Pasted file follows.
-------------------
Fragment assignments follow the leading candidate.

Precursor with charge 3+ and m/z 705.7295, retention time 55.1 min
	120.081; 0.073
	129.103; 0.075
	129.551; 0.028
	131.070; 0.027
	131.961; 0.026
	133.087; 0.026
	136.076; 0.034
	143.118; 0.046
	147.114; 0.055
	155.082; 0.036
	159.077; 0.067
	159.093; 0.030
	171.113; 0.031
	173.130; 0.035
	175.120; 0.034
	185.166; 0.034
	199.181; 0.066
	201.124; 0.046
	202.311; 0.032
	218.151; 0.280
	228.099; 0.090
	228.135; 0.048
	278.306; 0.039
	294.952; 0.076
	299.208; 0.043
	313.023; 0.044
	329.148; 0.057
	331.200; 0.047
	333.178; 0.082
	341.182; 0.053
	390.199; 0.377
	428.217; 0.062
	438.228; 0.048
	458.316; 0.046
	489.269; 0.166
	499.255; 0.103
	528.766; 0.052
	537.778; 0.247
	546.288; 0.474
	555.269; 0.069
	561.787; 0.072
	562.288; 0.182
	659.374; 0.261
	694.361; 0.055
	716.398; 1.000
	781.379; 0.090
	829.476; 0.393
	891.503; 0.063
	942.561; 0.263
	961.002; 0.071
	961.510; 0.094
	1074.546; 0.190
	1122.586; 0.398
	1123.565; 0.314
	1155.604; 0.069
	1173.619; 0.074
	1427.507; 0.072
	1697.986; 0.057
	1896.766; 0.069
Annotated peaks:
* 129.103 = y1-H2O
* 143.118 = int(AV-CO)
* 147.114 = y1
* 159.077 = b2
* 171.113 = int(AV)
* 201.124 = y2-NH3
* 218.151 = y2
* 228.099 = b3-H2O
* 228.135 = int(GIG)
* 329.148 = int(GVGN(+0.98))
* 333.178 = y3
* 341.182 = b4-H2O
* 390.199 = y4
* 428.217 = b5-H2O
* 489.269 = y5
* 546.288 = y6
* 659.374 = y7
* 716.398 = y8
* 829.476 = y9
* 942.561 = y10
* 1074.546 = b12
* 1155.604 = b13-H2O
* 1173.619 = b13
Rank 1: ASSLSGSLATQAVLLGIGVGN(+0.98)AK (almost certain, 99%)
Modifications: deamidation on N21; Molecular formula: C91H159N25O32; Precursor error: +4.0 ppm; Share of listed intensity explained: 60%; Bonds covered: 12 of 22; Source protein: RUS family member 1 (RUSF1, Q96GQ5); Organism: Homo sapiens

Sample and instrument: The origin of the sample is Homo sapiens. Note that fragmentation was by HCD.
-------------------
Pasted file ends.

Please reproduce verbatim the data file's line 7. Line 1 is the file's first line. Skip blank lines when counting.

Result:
	131.961; 0.026